1. Well… I don’t think you’re “lucky” besides from the fact that you didn’t give up your dream. And I believe that it proves the point that if you keep trying then you will eventually strike gold.

    If people want to call that luck then Yes! I do feel lucky 🙂

  2. There is a book in Spain which has been a best seller. The title of it is “La Buena suerte” or “Good Luck”. It is basically a short story which explains through a fable how to find good luck. The main idea behind the story is that good luck is always there for all those who want to go out and search for it. Finding it depends only on us.

  3. Nah, I’d say your lucky to have gone to the Canaries for a couple of weeks and then head to Elite Retreat without bankrupting yourself in the process 😉

  4. I don’t think you’re that lucky because it’s obvious that you dedicated a lot of time and effort towards getting to where you’re at.

    Your friends only see what you do now when you’re hanging out and already established as compared to when you were working really hard until something finally stuck.

    • My follow up post to this is from a conversation on the same holiday where I got called a workaholic as I checked my email every day, so I’m a lucky workaholic.

  5. I wish someone on here would tell my girlfriend (partner) that hard work will pay off in the end. Im sick of the “you spend all that time on the computer after work and youve only earned $15 today” i constantly get in my earhole! When i try and explain $15 a day aint that bad seen as the sites have been going since december but i might as well be talking to the wall 🙂 . In my opinion you make your own luck as if you try hard enough sooner or later you will hit the jackpot.

    • Curt, save up 10 days of $15 and buy her something nice. That way she’ll see the WIIFM (whats in it for me) part.

      • That’s a nice suggestion Mikael,why not buy her a nice shiny new domain 🙂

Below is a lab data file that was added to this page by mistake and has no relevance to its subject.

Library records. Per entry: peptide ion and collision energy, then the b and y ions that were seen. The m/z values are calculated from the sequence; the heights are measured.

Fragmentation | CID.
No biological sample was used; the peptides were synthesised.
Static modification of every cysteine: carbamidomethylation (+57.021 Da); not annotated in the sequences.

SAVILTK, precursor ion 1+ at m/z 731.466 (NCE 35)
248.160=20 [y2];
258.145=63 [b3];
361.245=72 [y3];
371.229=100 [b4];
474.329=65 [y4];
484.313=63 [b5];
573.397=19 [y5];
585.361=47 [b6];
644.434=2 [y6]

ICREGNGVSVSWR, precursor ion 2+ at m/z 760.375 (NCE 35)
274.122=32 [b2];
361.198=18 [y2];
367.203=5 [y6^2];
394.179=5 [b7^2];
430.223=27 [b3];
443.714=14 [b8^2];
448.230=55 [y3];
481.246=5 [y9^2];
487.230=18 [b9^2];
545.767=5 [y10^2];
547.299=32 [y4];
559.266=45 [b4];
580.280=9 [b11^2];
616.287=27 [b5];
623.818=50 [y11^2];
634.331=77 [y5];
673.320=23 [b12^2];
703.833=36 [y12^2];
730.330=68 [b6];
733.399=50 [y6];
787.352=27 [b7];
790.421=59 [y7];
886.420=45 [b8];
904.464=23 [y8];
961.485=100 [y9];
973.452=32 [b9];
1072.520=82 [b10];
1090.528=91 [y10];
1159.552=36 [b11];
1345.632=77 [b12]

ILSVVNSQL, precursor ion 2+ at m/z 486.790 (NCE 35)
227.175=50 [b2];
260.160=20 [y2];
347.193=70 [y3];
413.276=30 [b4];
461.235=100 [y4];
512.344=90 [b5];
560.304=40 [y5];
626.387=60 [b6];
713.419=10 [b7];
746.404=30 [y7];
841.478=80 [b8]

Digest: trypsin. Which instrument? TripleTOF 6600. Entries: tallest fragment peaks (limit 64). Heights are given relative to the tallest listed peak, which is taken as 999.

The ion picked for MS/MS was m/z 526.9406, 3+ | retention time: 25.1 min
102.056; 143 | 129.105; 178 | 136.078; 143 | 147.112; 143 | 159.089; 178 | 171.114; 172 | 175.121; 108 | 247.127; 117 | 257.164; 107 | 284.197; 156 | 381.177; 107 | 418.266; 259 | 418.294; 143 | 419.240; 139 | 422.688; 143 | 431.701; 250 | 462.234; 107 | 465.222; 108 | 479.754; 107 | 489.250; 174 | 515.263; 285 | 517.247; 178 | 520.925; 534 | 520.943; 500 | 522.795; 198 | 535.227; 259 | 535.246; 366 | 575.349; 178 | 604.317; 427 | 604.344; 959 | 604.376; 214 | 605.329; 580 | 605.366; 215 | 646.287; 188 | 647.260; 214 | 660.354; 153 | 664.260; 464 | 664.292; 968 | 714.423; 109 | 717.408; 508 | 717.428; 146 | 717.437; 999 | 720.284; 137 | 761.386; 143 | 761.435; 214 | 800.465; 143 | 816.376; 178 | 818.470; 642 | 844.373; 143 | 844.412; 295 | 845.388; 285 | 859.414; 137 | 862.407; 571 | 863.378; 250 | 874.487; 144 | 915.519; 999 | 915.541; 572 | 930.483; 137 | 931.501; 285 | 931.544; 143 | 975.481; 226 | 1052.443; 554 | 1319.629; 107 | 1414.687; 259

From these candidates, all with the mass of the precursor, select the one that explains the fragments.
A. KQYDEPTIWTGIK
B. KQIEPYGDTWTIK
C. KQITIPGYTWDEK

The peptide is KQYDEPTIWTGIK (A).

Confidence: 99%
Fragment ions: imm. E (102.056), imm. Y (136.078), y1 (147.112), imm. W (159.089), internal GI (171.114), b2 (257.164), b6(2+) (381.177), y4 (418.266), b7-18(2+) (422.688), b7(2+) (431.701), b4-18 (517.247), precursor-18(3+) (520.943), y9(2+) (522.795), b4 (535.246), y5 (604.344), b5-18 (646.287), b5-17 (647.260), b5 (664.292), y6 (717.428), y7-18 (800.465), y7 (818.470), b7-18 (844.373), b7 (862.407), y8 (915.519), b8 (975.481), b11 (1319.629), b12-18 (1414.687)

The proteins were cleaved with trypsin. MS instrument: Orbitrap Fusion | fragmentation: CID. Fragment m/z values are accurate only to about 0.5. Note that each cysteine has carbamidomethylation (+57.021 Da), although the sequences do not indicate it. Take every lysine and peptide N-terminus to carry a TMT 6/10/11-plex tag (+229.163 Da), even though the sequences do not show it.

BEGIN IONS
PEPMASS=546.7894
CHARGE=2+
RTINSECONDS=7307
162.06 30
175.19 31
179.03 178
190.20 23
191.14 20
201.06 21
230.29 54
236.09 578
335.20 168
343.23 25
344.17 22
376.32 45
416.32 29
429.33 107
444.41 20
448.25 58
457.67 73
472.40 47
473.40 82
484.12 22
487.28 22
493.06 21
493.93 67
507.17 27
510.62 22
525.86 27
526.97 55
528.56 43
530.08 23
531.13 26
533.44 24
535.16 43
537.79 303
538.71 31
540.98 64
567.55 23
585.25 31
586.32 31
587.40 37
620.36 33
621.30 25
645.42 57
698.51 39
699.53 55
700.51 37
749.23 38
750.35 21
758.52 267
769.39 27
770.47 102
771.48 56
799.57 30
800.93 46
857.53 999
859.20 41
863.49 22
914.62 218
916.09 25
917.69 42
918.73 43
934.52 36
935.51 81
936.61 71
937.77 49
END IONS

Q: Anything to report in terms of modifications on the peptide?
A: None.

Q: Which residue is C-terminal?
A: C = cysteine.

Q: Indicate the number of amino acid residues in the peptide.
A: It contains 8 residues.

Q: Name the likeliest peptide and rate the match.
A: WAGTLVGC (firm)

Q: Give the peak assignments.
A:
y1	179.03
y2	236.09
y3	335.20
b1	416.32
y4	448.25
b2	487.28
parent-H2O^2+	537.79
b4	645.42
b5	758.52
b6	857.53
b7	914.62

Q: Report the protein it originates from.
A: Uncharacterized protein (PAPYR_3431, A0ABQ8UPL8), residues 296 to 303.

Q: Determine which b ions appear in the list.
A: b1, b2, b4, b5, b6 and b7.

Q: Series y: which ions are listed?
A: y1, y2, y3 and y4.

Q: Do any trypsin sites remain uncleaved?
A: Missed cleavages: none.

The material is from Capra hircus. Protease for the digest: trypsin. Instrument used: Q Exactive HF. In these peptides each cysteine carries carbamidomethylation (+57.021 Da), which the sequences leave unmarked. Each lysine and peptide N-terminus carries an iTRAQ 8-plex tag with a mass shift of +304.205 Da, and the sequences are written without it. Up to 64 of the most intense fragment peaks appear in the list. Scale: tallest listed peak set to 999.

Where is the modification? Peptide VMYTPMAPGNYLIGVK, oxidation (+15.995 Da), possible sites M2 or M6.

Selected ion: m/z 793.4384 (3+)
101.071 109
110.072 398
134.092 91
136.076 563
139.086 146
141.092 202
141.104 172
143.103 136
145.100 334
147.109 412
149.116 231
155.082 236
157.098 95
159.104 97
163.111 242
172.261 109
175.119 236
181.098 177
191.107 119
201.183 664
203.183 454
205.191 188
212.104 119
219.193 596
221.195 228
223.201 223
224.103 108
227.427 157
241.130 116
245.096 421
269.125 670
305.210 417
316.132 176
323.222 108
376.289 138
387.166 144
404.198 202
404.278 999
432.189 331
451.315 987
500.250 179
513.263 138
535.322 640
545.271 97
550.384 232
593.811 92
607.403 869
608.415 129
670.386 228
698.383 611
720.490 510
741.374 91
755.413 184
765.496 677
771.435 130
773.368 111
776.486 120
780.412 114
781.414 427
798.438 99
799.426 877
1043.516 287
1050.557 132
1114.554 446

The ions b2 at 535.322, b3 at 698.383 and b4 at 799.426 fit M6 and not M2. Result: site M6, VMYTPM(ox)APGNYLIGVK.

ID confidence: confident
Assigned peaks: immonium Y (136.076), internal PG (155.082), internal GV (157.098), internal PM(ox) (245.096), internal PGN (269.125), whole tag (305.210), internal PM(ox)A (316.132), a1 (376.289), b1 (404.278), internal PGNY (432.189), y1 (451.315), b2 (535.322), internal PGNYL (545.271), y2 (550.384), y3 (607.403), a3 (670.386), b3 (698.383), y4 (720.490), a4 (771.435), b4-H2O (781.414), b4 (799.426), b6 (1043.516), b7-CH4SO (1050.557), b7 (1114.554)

• You’re a born romantic Al 😀

        • Funnily enough I don’t get called that very often, I think the gf is still sulking at me for not buying that ring.

          I do have a friend that bought/had written his girlfriend a travel related blog, she at least feigned appreciation.

        • I really like the idea of saving 10 times $15 and getting the girlfriend something!

          Another idea would be to try to get the girlfriend to make money noline by ie. writing a blog on fashion etc. then she might realize how much a “labour of love” making money online is… 🙂

        • thx 4 the tips guys not sure what i can buy for £30 that would impress the missus. If only the dollar was at 1.4 like it used to be i would be so much happier 🙂

  6. Hi Al, If you were to define the skillset that has made coolest gadget a success what would it be.
    Aside from handcoding what tools do you use dreamweaver etc.

    • Noy a skill set as such as my primary skill was as a C++ coder and then system architect, neither of which I’m using at the moment. For me the primary success factor was perseverance and doing that bit extra when at times I didn’t want to. I think in the 3 (nearly) years that CG has been running we’ve only ever not posted on 2 days though it is a lot easier now with multiple paid writers.

      With regards to tools I use Dreamweaver but it’s total overkill for the sort of coding I do.

  7. I’m reminded of that immortal line by Edna Mold in The Incredibles, “Luck favors the prepared, Dahlink.”

  8. I actually take offense to that remark about being “lucky”. The way I see it, it only seems lucky to those who don’t understand this industry. They don’t understand what it actually took to get to where you are.

    Like you, I had many business ventures with other people, and over a span of 4 years nothing clicked, usually it just puttered during the planning stages. Those were some heart breaking years, as I’ve felt like those were solid ideas, that never got the chance. It’s only when I decided to take the helm where I actually tasted success.

    I know your friend didn’t have any ill meanings with her comment, but if you ask me, you’re not lucky. You are willing to persevere through all your failings until you found something that worked. That isn’t luck in my book, it’s hard work.

  9. Thanks for taking the time with the meaty comment John. At the time when I was called lucky it didn’t really sink in but thinking about it afterwards I was a bit pissed about the comment as like you say I know how much work is required. I did find writing this post a some what cathartic experience and will certainly admit to being lucky but not in the way it was originally said.

  10. I couldn’t agree with this post more. Too many people look at our type of work, and say “why couldn’t that be me? When will I get my break?”

    Truth be told I’ve gotten no breaks, I’ve just worked hard and learned from my mistakes.

  11. I hear ya! It took me almost eight years to become an overnight success.